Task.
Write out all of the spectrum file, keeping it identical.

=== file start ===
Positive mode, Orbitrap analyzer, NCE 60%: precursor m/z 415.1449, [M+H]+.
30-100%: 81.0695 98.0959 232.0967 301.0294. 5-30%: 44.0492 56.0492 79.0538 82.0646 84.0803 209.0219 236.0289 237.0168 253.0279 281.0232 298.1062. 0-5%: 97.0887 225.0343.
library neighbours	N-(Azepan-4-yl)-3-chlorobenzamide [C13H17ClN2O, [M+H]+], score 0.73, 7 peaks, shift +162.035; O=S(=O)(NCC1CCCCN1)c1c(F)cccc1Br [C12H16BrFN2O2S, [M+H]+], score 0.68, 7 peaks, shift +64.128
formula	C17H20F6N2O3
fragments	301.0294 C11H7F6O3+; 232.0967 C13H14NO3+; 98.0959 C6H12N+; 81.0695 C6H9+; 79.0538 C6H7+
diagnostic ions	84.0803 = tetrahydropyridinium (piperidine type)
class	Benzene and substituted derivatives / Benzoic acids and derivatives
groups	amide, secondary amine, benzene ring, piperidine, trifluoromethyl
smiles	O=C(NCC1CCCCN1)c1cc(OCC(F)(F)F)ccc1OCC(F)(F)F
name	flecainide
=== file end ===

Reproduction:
Positive mode, Orbitrap analyzer, NCE 60%: precursor m/z 415.1449, [M+H]+.
30-100%: 81.0695 98.0959 232.0967 301.0294. 5-30%: 44.0492 56.0492 79.0538 82.0646 84.0803 209.0219 236.0289 237.0168 253.0279 281.0232 298.1062. 0-5%: 97.0887 225.0343.
library neighbours	N-(Azepan-4-yl)-3-chlorobenzamide [C13H17ClN2O, [M+H]+], score 0.73, 7 peaks, shift +162.035; O=S(=O)(NCC1CCCCN1)c1c(F)cccc1Br [C12H16BrFN2O2S, [M+H]+], score 0.68, 7 peaks, shift +64.128
formula	C17H20F6N2O3
fragments	301.0294 C11H7F6O3+; 232.0967 C13H14NO3+; 98.0959 C6H12N+; 81.0695 C6H9+; 79.0538 C6H7+
diagnostic ions	84.0803 = tetrahydropyridinium (piperidine type)
class	Benzene and substituted derivatives / Benzoic acids and derivatives
groups	amide, secondary amine, benzene ring, piperidine, trifluoromethyl
smiles	O=C(NCC1CCCCN1)c1cc(OCC(F)(F)F)ccc1OCC(F)(F)F
name	flecainide